SK Archives Photo R-A17371
Records of rural municipalities, villages, towns and cities may be very helpful to those tracing their ancestry.
- Assessment and tax rolls, municipal maps, and voters lists may help to place an individual or a family in a certain place at a certain time. They may help determine the legal land description of parcels of land once owned by a member of the family, and may give some indication of the extent and value of real property owned by the family member.
- If the municipality operates a cemetery for the community, the municipal office may have records relating to burial locations and sales of cemetery plots.
- Municipal clerks may know family members still living in the area or may be able to suggest a local historical society which could be contacted for other genealogical information within the community.
Municipal offices may have some of these types of records locally. However, since most local government offices are not able to provide extensive research services for genealogists, it may be best to arrange a personal visit or to contact the office by phone, email, or letter mail and to ask for limited, specific information. Contact information for municipal offices in Saskatchewan may be found via the Municipal Directory System.
Records from a number of rural municipalities have also been preserved in the original format or on a microfilm copy in the offices of the Provincial Archives. The extent and type of records available varies from one municipality to another.
Finally, a number of cities and towns in Saskatchewan have established archives and heritage centres, which are accessible to the public. Many of the records held by these institutions are a valuable source for family history. Links to these institutions, as well as to other Saskatchewan repositories, may be found at the Saskatchewan Archival Information Network.
Incorporation Records, Department of Municipal Affairs
The Provincial Archives has municipal corporation files created by the Department of Municipal Affairs, dating back to the 1890s. These files relate to the incorporation of rural municipalities, villages, towns and cities in the province. These files may contain:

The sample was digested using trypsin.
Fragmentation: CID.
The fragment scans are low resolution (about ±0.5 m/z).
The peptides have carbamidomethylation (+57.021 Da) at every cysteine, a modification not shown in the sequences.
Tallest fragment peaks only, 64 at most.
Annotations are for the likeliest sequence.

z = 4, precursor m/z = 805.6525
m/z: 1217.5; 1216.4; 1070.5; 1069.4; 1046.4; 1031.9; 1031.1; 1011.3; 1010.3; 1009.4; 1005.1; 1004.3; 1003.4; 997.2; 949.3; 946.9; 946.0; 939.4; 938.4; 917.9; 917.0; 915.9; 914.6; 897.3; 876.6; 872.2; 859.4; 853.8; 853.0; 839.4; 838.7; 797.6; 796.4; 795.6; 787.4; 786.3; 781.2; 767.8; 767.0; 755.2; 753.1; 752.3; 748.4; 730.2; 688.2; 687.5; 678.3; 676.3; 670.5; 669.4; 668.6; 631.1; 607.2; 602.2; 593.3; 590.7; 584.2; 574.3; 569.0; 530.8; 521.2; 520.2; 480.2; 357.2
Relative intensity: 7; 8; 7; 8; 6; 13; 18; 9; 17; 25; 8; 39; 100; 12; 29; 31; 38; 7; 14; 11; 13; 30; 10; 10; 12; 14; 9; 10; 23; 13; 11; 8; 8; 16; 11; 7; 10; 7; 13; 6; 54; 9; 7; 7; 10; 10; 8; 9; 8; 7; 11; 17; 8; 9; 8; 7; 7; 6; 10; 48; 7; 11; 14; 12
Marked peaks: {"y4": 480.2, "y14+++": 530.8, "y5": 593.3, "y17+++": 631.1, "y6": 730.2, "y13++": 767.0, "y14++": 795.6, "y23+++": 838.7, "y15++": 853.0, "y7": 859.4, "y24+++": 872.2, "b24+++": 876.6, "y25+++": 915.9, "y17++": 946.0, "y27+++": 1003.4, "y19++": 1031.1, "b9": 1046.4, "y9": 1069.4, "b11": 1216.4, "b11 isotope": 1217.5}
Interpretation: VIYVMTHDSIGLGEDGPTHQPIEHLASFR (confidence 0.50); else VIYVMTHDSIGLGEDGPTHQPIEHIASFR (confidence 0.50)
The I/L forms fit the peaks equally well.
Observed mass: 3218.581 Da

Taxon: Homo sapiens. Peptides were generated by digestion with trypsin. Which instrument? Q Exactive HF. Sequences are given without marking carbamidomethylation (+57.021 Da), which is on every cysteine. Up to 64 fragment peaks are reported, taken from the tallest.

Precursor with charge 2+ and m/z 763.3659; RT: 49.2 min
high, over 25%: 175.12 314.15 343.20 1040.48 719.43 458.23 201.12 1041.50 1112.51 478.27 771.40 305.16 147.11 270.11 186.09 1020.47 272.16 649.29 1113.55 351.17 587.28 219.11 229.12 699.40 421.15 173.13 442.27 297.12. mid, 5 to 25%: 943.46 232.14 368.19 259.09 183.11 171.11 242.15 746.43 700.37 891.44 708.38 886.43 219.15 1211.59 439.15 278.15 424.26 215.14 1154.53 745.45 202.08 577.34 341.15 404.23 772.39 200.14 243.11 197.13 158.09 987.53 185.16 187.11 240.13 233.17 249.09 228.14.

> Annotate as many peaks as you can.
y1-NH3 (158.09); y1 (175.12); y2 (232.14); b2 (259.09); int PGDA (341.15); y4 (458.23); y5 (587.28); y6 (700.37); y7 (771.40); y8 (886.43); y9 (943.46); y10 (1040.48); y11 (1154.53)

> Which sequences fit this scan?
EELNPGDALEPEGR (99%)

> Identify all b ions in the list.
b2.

- Lists of petitioners asking the Minister for incorporation:
- In the case of rural municipalities, each petitioner was required to give the legal land description of his home farm.
- For urban municipalities, each petitioner had to state an occupation and often provided the legal description of their lot.
- Special municipal census records:
- Beginning in 1914, legislation required that a census be taken in hamlets that were petitioning for incorporation as a village. The census included the name and address of every resident.
United Farmers of Canada (Saskatchewan Section) Enrolment Lists
Another potentially valuable source to the genealogist is a series of files in the records of the United Farmers of Canada (Saskatchewan Section) (UFC) at the Provincial Archives. Legislation passed in 1940 allowed councils of rural municipalities to enroll all resident farmers as members of the UFC using voters lists (the legislation was repealed in 1950). For those rural municipalities that did enroll under this plan, voters lists are on file in the UFC records at the Provincial Archives, providing the name and legal land description of residence for all voters in the municipality.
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